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Press Release

Long Island Man Sentenced to 20 Years in Prison for Conspiring to Distribute Fentanyl That Contributed to Two Poisoning Deaths

For Immediate Release
U.S. Attorney's Office, Eastern District of New York
Defendant Texted Victim a Month Before His Overdose Death: “im around and I got the good stuff. Do u need to see me..??”

Earlier today, in federal court in Central Islip, Charles Carter, also known as “Chase,” was sentenced by United States District Judge Gary R. Brown to 20 years in prison for conspiring to distribute fentanyl that contributed to two poisoning deaths.  In November 2023, Carter pleaded guilty to conspiring to distribute more than 40 grams of fentanyl.  As part of his plea, Carter admitted that fentanyl that he sold contributed to the deaths of two victims in 2020 and 2021 respectively.  Carter also admitted that in 2021, he sold more than 43 grams of fentanyl to an undercover Glen Cove Police Department (GCPD) officer (UC-1).  As part of the sentence, the defendant was ordered by the Court to pay restitution in the amount of $29,416.50 to cover the victims’ funeral expenses.

Breon Peace, United States Attorney for the Eastern District of New York, Frank A. Tarentino, Special Agent-in-Charge, Drug Enforcement Administration, New York Division (DEA), Patrick J. Ryder, Commissioner of the Nassau County Police Department (NCPD), and William Whitton, Chief of Police, GCPD, announced the guilty plea.

“Carter, who openly acknowledged his drug dealing was all ‘about the money,’ is held responsible today for callously selling fentanyl that contributed to the deaths of two victims on Long Island.  Fentanyl is a lethal drug that is killing so many people across this nation every day,” stated United States Attorney Peace.  “This Office is working nonstop with our federal and local partners to address the fentanyl crisis and prosecute those who push the deadly poison for profit.”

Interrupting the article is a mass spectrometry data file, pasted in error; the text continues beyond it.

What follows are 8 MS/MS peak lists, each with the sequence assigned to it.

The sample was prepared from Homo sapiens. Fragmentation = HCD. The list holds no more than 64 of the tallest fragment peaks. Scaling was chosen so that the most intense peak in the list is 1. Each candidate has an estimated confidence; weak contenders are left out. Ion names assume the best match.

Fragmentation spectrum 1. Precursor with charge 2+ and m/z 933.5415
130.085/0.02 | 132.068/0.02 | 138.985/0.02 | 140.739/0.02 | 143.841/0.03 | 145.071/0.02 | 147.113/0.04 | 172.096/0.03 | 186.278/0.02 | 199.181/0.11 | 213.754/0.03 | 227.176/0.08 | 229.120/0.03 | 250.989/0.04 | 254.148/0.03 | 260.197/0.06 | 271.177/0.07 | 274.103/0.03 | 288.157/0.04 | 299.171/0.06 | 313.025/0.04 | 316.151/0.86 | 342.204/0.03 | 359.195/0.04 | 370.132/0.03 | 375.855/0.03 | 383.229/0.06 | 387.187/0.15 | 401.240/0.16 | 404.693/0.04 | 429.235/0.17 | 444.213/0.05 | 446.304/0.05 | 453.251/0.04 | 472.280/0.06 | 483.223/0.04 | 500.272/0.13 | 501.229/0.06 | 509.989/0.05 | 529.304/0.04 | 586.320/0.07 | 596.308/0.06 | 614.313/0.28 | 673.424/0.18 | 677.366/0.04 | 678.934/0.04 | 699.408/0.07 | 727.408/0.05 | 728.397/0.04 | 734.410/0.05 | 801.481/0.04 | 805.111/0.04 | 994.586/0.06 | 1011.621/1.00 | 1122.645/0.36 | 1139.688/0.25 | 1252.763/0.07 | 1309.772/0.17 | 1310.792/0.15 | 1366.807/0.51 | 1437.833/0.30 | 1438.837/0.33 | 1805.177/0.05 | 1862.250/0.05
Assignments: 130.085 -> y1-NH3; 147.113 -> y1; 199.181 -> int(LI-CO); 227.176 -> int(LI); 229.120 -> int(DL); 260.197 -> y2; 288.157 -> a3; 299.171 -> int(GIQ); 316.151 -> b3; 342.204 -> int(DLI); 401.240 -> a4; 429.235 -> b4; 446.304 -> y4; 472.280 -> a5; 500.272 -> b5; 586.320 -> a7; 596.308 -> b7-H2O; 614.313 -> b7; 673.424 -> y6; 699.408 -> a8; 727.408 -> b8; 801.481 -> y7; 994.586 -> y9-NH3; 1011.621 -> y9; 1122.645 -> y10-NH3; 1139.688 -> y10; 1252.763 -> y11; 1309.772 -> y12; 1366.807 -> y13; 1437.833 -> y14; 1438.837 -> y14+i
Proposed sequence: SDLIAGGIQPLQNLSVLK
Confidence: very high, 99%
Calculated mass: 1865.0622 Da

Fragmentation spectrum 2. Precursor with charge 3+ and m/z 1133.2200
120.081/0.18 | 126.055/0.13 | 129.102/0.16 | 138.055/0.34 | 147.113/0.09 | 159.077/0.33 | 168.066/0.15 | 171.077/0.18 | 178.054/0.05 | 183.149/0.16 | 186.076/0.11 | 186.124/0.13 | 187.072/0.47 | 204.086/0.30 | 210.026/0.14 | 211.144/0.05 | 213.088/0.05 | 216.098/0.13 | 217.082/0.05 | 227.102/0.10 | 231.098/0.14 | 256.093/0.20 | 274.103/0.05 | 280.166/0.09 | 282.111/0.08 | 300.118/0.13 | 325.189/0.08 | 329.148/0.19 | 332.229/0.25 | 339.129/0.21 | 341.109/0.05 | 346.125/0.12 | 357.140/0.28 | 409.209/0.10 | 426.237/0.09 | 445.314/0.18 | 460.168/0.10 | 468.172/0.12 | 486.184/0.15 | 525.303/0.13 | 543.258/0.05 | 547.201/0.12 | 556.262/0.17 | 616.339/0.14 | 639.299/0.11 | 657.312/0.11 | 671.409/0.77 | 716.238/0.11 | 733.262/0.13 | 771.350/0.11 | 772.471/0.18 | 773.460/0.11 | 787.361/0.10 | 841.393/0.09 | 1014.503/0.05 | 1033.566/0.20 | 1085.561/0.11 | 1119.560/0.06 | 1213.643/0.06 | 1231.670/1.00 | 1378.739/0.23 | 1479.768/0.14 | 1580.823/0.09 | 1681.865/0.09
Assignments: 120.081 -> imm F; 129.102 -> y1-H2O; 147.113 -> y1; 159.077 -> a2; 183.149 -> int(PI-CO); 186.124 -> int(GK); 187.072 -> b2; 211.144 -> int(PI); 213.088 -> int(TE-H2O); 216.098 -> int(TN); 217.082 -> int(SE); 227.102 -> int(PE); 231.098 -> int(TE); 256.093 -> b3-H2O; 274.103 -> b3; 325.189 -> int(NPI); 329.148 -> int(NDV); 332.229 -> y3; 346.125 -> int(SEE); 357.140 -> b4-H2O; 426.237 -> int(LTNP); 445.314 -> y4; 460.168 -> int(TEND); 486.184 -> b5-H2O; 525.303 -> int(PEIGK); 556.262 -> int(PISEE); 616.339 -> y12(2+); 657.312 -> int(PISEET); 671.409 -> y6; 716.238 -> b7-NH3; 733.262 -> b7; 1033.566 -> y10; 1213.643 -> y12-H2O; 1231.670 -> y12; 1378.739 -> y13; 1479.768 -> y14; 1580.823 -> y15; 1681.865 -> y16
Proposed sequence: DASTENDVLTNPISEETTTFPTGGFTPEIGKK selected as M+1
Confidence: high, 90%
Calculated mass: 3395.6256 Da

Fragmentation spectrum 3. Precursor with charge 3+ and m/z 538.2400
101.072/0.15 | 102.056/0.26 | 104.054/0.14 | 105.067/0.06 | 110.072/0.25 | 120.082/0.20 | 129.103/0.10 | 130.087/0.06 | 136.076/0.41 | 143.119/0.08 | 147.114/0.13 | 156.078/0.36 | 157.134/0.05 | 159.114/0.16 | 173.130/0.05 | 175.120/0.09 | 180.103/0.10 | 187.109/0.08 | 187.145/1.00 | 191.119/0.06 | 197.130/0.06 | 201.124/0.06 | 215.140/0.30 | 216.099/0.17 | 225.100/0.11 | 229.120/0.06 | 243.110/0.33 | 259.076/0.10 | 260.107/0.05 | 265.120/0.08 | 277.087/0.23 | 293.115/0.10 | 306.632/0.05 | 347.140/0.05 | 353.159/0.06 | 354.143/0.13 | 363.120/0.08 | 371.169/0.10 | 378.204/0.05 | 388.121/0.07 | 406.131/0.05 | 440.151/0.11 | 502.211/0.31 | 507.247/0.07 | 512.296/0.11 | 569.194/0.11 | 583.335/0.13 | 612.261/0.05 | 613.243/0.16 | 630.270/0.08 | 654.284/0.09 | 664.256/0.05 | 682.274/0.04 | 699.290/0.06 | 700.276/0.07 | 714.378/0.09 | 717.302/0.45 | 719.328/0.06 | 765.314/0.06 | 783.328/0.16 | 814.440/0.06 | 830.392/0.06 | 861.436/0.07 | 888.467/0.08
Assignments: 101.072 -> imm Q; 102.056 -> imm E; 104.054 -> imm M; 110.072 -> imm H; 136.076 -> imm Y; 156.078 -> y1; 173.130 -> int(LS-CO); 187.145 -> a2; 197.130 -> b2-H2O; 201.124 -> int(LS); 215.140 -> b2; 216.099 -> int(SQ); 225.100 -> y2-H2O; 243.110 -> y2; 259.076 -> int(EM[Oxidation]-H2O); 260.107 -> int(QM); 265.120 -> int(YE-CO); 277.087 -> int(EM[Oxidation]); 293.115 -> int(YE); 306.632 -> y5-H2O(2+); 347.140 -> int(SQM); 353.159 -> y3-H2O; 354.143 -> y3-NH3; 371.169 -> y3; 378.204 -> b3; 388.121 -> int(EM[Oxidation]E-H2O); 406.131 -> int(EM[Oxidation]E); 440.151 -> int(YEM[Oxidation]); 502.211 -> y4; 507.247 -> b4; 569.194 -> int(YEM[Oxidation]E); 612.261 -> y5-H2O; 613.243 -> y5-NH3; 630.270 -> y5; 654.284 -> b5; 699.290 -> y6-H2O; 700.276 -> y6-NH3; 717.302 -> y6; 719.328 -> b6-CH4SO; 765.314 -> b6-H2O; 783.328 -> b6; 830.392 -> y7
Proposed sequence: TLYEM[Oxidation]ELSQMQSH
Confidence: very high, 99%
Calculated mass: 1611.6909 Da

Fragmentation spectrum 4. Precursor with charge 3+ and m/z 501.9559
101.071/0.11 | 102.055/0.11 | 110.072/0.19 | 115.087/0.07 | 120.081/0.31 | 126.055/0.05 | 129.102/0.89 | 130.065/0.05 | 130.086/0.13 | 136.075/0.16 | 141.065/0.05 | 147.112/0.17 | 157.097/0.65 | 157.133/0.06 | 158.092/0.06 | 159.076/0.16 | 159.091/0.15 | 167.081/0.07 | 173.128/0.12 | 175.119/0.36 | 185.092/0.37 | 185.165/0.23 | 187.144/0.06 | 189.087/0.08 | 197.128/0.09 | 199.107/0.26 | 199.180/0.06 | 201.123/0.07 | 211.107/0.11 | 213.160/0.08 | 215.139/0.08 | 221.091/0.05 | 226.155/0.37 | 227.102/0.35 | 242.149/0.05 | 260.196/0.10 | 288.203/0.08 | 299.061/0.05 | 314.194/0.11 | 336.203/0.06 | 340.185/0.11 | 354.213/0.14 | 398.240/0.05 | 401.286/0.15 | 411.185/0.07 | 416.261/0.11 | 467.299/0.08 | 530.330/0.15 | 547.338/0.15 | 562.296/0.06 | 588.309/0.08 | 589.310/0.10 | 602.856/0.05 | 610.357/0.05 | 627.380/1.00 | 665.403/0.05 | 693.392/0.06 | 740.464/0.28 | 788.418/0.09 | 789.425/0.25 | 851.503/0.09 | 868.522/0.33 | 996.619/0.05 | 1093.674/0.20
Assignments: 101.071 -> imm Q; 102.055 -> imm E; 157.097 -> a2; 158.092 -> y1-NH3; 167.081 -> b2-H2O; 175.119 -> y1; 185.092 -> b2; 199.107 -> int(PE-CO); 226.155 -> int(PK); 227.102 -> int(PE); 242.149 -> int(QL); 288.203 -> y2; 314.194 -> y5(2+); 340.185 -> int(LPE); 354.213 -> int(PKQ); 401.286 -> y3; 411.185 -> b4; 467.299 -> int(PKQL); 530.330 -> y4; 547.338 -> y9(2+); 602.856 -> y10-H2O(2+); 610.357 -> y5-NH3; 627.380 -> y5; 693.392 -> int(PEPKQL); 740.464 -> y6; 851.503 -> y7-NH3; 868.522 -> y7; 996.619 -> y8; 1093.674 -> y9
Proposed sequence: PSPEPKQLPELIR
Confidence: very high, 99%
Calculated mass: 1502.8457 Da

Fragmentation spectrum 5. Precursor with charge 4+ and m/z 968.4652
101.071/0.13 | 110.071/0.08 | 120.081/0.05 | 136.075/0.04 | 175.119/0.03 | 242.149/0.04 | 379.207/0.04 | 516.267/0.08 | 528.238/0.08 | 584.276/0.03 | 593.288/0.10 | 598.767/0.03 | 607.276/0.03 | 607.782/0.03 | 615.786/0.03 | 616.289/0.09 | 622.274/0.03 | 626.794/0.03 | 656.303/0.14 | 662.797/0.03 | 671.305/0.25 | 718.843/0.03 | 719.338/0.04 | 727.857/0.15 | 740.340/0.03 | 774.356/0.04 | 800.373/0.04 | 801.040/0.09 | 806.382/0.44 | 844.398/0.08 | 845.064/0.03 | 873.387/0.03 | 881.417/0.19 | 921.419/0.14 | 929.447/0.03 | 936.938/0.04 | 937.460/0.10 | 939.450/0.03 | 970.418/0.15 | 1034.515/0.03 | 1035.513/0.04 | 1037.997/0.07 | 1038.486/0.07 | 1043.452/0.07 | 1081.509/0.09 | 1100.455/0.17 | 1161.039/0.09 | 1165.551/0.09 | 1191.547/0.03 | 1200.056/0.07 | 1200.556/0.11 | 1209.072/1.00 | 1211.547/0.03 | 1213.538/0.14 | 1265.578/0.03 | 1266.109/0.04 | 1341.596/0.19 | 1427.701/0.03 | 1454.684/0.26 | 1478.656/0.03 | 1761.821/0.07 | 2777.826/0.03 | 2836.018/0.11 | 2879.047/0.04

“While this guilty plea can't undo the tragic loss of life, it sends a message that we will do everything we can to make sure those responsible for drug related deaths face the consequences for their actions and the families of those lost receive justice. The men and women of DEA New York Division, along with our law enforcement partners, will continue to target those responsible for poisoning and destroying our communities” stated DEA New York Division Special Agent-in-Charge Tarentino.

“The sentencing of defendant Charles Carter to 20 years in prison for conspiring to distribute fentanyl is a clear example that this behavior will never be tolerated. Two victims lost their lives and their families are suffering due to this poison being accessible.  We need to set an example and continue to investigate and arrest these offenders to keep our communities and residents safe. I would like to thank all of the investigators and their agencies for a job well done,” stated NCPD Commissioner Ryder.

“The Glen Cove Police Department will continue to work with federal, state and local law enforcement to prevent the distribution of illegal substances into our community. Those who decide to profit by selling their poison, will be identified, arrested and prosecuted,” stated GCPD Chief of Police Whitton.